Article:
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Wilma?

post #1 of 48
Thread Starter 
http://www.nhc.noaa.gov/refresh/grap...446.shtml?5day

Yikes...here we go again. This may be a little premature, as its only a tropical depression as of now, but the forecast takes this one as a hurricane over Western Cuba (just like Dennis earlier this year) and into the Gulf of Mexico, heading North towards.... Florida. Again. The NHC has this one as almost a Category 2, with 95mph (85kt) sustained winds before hitting Cuba, and waters in the Gulf between there and Florida are still really warm.

How wildly will Wilma's winds wail and where, or will Wilma wimp out?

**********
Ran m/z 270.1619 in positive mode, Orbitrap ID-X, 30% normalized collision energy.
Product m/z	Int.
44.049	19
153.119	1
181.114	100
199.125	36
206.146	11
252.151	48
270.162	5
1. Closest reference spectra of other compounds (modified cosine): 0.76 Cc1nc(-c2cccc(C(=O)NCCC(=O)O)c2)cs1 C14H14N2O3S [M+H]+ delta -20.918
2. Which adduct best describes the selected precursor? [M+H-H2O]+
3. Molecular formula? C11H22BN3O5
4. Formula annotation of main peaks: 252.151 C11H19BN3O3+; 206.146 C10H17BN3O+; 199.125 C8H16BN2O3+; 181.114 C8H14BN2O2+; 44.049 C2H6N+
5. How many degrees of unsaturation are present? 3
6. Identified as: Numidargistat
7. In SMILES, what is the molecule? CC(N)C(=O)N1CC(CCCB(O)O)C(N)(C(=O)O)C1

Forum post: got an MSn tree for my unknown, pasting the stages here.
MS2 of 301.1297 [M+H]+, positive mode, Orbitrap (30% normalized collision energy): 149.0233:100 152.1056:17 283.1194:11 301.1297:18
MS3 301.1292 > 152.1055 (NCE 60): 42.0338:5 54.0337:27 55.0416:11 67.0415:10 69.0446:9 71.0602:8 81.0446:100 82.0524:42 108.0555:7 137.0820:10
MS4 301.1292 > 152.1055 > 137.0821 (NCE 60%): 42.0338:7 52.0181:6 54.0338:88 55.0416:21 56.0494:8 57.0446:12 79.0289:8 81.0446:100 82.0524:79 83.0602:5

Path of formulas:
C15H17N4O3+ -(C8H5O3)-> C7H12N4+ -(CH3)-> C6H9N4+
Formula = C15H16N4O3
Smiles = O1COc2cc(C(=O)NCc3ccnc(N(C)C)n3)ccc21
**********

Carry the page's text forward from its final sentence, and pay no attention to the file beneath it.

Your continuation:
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post #2 of 48
I wonder why the weather wants to weaken our will?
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post #3 of 48
Maybe the planet is trying to tell us something?
post #4 of 48
Quote:
Originally posted by addabox
I wonder why the weather wants to weaken our will?

It hates our life style. You play by its game and let it win if you try to understand it. The only solution is to fight it. All brave americans: Pollute it until it stop.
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post #5 of 48
Ahh, the global warming agenda.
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post #6 of 48
"Don´t push Paul when he is leaning out the window"

"Ah. Another person promoting the gravity agenda"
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post #7 of 48
Great response. There is nothing like science, that pursuit of leftists.
post #8 of 48
Quote: